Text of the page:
The cost of enzymes, pre-treatment and fermentation have fallen significantly, but cellulosic biofuels still have some way to go to reduce project capital expenditure if they are to be competitive with corn-based ethanol and with gasoline
Ethanol manufactured from non-food “cellulosic” feedstock is on course to be cost competitive with corn-based ethanol by 2016, according to an industry survey conducted by research company Bloomberg New Energy Finance.
The survey collected data and predictions on the production costs of 11 leading players in the cellulosic ethanol industry. All use a technique, commonly called enzymatic hydrolysis, to break down and convert the complex sugars in non-food crop matter, and a fermentation stage to turn the results into ethanol. The results showed that in 2012, the cost of cellulosic ethanol production was $0.94 per litre, around 40% higher than the $0.67 per litre (1) cost of producing ethanol from corn, which dominates the US biofuel market and is competitive with US gasoline. By 2016, respondents thought the price of cellulosic ethanol would match that of corn-based ethanol (2) .
Harry Boyle, lead biofuel analyst at Bloomberg New Energy Finance, said: “The cellulosic ethanol industry has something of a history of over-promising cost reductions and under-delivering. However, it may be dangerous to assume that it will not become competitive this decade. If our survey proves accurate, cellulosic ethanol will make meaningful inroads into the vehicle fuel market during the last years of this decade.”
The survey found that the largest cost elements for producers in 2012 were project capital expenditure, feedstock and enzymes. The operating costs of the process have dropped significantly since 2008 due to leaps forward in the technology. For example, the enzyme cost for a litre of cellulosic ethanol has come down 72% between 2008 and 2012.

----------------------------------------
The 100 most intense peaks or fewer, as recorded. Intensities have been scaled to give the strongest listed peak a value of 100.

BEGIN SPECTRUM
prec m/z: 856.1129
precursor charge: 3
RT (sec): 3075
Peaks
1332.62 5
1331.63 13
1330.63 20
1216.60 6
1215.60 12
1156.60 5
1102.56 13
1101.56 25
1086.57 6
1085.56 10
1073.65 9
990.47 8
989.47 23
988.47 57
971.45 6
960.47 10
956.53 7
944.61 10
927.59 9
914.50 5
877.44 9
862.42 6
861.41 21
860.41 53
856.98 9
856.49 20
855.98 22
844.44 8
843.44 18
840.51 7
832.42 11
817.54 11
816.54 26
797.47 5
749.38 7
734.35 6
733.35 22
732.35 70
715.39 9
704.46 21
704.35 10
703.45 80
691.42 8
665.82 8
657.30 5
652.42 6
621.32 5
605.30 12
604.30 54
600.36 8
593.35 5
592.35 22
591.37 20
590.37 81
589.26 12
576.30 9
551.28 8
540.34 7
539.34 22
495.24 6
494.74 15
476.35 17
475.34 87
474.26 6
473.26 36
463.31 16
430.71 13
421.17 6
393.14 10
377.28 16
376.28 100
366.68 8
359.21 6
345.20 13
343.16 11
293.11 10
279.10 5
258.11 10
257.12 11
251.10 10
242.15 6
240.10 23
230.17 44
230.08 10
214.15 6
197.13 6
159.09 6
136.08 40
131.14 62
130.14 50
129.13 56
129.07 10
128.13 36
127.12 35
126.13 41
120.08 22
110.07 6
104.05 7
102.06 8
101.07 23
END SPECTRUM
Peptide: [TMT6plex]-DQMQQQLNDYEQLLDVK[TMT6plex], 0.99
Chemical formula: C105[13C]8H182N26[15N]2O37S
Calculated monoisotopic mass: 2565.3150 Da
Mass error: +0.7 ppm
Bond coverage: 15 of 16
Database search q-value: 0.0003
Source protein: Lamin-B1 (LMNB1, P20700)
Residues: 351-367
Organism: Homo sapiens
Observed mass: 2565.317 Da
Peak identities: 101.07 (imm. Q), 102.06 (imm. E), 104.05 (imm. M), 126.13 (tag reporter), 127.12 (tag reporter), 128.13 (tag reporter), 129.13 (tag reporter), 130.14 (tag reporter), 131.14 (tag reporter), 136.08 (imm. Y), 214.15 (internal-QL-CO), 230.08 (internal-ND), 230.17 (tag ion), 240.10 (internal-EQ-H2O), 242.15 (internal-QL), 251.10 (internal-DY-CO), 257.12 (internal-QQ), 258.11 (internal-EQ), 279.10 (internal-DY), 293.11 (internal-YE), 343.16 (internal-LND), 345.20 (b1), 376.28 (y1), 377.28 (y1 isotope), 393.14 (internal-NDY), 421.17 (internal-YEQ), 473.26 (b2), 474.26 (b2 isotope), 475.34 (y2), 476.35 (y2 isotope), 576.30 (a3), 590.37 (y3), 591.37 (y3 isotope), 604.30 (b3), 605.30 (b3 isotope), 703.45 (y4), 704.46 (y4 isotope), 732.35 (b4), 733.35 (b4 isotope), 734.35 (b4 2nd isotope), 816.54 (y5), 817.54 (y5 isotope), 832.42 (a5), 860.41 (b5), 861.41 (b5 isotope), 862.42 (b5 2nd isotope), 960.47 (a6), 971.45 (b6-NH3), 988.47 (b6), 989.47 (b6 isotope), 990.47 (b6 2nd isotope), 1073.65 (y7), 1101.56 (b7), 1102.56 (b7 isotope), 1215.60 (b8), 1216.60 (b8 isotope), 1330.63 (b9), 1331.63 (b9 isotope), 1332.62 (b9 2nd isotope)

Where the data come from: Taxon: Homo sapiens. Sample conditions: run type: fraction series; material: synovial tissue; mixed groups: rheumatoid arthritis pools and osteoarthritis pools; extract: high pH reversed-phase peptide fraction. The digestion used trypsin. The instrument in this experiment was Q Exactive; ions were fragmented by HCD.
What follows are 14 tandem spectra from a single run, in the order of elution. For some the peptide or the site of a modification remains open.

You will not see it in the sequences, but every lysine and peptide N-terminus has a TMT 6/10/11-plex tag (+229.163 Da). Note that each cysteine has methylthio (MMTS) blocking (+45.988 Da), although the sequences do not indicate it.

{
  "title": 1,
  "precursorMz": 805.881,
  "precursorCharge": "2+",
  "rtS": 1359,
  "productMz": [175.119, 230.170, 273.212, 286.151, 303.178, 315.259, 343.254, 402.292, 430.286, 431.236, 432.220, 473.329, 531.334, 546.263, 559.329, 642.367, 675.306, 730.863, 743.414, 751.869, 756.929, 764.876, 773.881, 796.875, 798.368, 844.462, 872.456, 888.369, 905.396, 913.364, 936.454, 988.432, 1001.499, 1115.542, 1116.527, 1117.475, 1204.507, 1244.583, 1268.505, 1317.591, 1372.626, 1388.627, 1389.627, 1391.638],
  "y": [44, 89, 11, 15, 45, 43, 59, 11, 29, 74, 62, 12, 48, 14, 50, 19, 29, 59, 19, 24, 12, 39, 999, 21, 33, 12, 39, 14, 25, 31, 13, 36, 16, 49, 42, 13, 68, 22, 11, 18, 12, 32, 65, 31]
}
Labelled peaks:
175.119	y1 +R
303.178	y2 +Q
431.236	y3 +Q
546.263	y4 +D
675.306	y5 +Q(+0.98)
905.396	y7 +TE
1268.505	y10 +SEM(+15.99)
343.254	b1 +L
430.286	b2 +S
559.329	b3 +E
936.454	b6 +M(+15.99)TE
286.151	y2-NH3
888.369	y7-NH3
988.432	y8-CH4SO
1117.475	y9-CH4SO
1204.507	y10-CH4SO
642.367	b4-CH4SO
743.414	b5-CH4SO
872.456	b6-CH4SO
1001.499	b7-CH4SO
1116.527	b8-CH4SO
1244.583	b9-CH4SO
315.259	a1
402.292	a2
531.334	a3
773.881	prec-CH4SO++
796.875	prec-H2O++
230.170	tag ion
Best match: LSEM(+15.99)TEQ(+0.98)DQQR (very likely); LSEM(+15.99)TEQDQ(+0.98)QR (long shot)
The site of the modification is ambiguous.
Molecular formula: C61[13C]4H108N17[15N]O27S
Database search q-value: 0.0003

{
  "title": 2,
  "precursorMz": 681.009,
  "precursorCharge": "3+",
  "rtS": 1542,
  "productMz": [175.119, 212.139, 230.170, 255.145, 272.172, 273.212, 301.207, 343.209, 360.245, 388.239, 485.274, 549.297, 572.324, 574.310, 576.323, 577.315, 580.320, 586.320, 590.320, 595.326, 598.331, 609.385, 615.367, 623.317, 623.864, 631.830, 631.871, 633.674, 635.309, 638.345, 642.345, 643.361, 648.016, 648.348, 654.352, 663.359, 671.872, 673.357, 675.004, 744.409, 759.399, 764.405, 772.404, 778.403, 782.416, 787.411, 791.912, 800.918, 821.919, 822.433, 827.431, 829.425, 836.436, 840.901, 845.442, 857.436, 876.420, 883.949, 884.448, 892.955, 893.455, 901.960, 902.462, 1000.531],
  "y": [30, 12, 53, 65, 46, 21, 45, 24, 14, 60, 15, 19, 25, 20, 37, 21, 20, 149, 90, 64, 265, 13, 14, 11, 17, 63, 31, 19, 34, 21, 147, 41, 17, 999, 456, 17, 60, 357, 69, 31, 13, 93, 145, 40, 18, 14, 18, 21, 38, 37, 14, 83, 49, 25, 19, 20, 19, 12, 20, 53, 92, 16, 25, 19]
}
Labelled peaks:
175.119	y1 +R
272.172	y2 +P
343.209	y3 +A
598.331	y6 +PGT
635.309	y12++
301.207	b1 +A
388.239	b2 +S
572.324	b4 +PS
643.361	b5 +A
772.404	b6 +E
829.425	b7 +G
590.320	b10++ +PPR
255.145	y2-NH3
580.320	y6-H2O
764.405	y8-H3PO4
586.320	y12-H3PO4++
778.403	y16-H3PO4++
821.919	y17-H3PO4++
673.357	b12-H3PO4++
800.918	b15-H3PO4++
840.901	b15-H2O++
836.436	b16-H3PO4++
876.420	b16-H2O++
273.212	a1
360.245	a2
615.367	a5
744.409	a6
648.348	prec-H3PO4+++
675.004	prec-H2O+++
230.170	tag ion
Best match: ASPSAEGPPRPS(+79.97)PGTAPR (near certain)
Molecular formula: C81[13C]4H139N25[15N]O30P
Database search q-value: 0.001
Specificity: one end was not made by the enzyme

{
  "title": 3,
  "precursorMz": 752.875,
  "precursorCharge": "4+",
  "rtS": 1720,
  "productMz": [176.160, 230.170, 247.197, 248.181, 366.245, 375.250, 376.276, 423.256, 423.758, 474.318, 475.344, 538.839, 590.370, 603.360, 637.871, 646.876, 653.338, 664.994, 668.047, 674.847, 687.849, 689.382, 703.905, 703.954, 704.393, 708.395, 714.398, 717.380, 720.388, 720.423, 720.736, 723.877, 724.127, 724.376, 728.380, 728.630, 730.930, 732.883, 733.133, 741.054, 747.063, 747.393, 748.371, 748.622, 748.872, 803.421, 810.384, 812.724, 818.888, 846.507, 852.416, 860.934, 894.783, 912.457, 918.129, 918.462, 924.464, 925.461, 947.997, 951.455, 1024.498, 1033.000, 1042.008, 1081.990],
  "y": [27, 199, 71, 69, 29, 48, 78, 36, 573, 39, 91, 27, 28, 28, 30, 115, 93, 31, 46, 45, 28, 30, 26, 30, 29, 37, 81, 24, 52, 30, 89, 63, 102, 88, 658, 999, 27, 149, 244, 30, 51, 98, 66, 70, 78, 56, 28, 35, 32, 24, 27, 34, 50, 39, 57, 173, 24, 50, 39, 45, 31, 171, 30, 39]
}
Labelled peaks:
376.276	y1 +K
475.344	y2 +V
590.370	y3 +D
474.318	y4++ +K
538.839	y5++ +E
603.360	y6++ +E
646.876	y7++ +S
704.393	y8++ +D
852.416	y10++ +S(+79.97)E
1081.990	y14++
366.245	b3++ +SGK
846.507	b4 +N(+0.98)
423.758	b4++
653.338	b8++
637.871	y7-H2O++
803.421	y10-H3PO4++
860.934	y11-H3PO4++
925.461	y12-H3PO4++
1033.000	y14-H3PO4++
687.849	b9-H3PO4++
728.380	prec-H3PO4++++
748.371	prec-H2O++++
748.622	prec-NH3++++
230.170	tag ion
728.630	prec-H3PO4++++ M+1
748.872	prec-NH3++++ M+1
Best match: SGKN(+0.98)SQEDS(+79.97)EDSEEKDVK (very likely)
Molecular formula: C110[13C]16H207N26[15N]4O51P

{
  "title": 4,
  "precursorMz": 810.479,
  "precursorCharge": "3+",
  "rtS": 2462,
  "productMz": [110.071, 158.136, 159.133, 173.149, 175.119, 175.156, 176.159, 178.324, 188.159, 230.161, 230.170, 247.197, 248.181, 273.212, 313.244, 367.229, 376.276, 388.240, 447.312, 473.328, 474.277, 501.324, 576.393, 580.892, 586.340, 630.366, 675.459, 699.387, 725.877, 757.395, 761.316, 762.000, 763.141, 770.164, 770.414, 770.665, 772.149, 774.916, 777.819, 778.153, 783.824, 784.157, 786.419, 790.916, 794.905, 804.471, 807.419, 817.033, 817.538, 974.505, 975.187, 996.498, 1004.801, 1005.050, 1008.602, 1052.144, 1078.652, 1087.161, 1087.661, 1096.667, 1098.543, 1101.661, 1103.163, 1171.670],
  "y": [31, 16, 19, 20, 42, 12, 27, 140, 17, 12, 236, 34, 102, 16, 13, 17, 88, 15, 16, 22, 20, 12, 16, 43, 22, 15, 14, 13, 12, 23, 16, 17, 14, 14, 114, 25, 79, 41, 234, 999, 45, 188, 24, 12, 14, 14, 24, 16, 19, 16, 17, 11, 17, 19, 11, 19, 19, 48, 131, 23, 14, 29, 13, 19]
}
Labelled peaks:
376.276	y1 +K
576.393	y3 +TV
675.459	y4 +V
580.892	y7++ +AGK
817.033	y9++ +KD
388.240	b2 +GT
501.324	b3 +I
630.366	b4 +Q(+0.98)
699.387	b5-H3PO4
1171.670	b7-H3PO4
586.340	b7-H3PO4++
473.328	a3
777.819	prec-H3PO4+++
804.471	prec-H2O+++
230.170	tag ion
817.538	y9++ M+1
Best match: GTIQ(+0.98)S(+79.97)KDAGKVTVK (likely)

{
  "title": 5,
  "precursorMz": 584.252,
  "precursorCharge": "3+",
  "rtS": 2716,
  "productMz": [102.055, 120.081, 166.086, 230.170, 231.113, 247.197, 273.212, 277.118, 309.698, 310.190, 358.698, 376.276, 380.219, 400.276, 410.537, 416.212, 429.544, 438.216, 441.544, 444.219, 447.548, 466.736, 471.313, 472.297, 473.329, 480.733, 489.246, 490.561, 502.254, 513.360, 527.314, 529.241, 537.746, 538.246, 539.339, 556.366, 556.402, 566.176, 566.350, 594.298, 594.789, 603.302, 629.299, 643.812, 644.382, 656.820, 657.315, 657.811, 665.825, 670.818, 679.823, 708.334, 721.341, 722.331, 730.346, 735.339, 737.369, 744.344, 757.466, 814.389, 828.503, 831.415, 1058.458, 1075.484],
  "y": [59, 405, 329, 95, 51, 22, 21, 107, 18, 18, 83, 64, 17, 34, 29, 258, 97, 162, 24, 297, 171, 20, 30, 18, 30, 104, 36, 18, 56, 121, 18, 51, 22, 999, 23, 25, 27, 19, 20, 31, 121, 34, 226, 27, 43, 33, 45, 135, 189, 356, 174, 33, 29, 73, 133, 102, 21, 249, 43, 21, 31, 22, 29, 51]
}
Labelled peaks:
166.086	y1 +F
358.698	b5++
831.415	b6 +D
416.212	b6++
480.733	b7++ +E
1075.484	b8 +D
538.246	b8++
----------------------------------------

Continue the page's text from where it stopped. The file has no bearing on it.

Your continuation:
Improvements in running costs for cellulosic ethanol plants will turn the spotlight squarely onto capital costs, which survey respondents expected to make up fully 45% of the overall expense of manufacturing a litre of cellulosic ethanol by 2016 – with feedstock contributing a further 34%. Developers will have to find ways of reducing the initial outlay on the plant, and reducing risk to attract cheaper financing. Boyle said: “We expect therefore to see a shift in focus over the next five to 10 years – from technology enhancements to logistical planning – that in turn suggests the industry is maturing.”
Globally, there are 14 enzymatic hydrolysis pilots; nine demonstration-stage undertakings; and 10 semi-commercial scale plants either announced, commissioned, or due online shortly. Five of the semi-commercial facilities are located in the US, but a swing towards Brazil is expected in the near future, with two announced there so far. Bloomberg New Energy Finance defines a semi-commercial facility as having capacity of 90m litres per year, requiring an initial outlay of approximately $290m. By 2016 the second and third tranche of plants will be reaching commissioning, with annual capacities ranging from 90 to 125m litres. The initial outlay per installed litre is expected to fall from the original $3, to $2, due to economies of scale and a reduction in over-engineering.
This report details improvements in all the main stages of the cellulosic ethanol production process including pre-treatment, enzymatic hydrolysis and fermentation. The improvement in sugar release is reviewed, as is the switch from chemical to physical pre-treatment, which is making a difference in sugar release. The report assesses capex figures for equipment prices, experience curves and required rates of return. It also includes a sensitivity analysis of potential improvements in the coming years, and how they could speed up or slow down the industry’s route to profitability.
Journalists are welcome to request a copy of the Executive Summary of the report. They can do so by emailing [email protected].
(1) Assuming a 10% weighted average cost of capital (WACC)
(2) Brazilian sugarcane ethanol production costs are currently only a few cents per litre lower than those of corn ethanol. So cellulosic ethanol could approach competitiveness with sugar-based ethanol too, over coming years.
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Source: Bloomberg New Energy Finance, press release, 2013-03-12.